Assange, who is being held in London’s Belmarsh Prison, submitted a letter of apology to the Southwark Crown Court that was read aloud by his attorney Mark Summers.
The letter detailed the decision Assange had to make in 2012, when he faced possible extradition to Sweden—which dropped its request last year—or the United States.
I apologize unreservedly to those who consider that I have disrespected them by the way I have pursued my case. This is not what I wanted or intended.
I found myself struggling with terrifying circumstances for which neither I nor those from whom I sought advice could work out any remedy. I did what I thought at the time was the best and perhaps the only thing that could be done—which I hoped might lead to a legal resolution being reached between Ecuador and Sweden that would protect me from the worst of my fears.
I regret the course that this took; the difficulties were instead compounded and impacted upon very many others. While the difficulties I now face may have become even greater, nevertheless it is right for me to say this now.
Despite Assange’s apology, Judge Deborah Taylor handed down nearly the maximum sentence allowed.
“Whilst you may have had fears as to what may happen to you, nonetheless you had a choice,” Taylor reportedly told the 47-year-old Australian. “It is difficult to envisage a more serious example of this offense.”
As his sentence was read, “Assange stood impassively with his hands clasped,” reported The Associated Press. “His supporters in the public gallery at Southwark Crown Court cheered for him as he left and chanted ‘Shame on you’ at the judge as Assange was led away. He raised his fist in a show of defiance.”
Taylor’s decision Wednesday preceded what WikiLeaks editor-in-chief Kristinn Hrafnsson described as “the start of the big and most important fight.”
Speaking to the reporters about the upcoming extradition hearing, Hrafnsson said: “What is at stake there? It could be a question of life and death for Mr. Assange.”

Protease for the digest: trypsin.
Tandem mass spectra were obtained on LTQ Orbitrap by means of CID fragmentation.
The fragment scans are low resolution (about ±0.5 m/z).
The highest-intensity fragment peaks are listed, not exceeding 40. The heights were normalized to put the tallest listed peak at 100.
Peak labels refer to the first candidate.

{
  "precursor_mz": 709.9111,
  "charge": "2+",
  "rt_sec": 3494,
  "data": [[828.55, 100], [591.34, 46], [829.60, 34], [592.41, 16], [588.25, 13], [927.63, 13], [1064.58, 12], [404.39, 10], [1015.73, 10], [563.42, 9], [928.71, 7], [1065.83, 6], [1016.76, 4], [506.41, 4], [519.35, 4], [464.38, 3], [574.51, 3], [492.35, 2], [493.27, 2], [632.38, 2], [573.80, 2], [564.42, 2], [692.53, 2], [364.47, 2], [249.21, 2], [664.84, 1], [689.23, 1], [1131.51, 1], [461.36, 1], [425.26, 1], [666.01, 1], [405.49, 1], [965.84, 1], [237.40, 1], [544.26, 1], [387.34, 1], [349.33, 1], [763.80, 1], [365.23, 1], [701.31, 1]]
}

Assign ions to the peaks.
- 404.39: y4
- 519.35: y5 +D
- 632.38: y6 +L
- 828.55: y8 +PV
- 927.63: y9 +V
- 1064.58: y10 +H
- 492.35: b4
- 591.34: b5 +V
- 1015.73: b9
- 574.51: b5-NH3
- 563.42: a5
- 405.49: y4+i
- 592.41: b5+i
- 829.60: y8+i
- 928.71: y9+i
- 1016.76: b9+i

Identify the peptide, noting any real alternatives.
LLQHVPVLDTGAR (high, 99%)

The Justice Department’s extradition request officially comes “in connection with a federal charge of conspiracy to commit computer intrusion,” related to documents that Army whistleblower Chelsea Manning shared with WikiLeaks.
However, critics charge it is an “obvious” ploy to punish Assange for publishing “embarrassing information about the activities of the American military and security services,” including “evidence of atrocities in Iraq and Afghanistan,” and continue to warn that his extradition would set a dangerous precedent for journalists globally.
DiEM25 and Demokratie in Europa are planning a “We are all Julian Assange!” demonstration for Thursday at the Brandenburger Gate in Berlin—near the U.S. and U.K. embassies. Assange is a member of DiEM25’s advisory panel.
“Whatever the outcome of the court hearing,” DiEM25 said in a statement, “the very fact that Julian is being kept in solitary confinement at the ‘British Guantanamo,’ Belmarsh Prison, is enough for us to gather at the Brandenburger Gate to protest against the inhuman conditions he is facing now and to loudly say, ‘Stop the extradition of Julian Assange!'”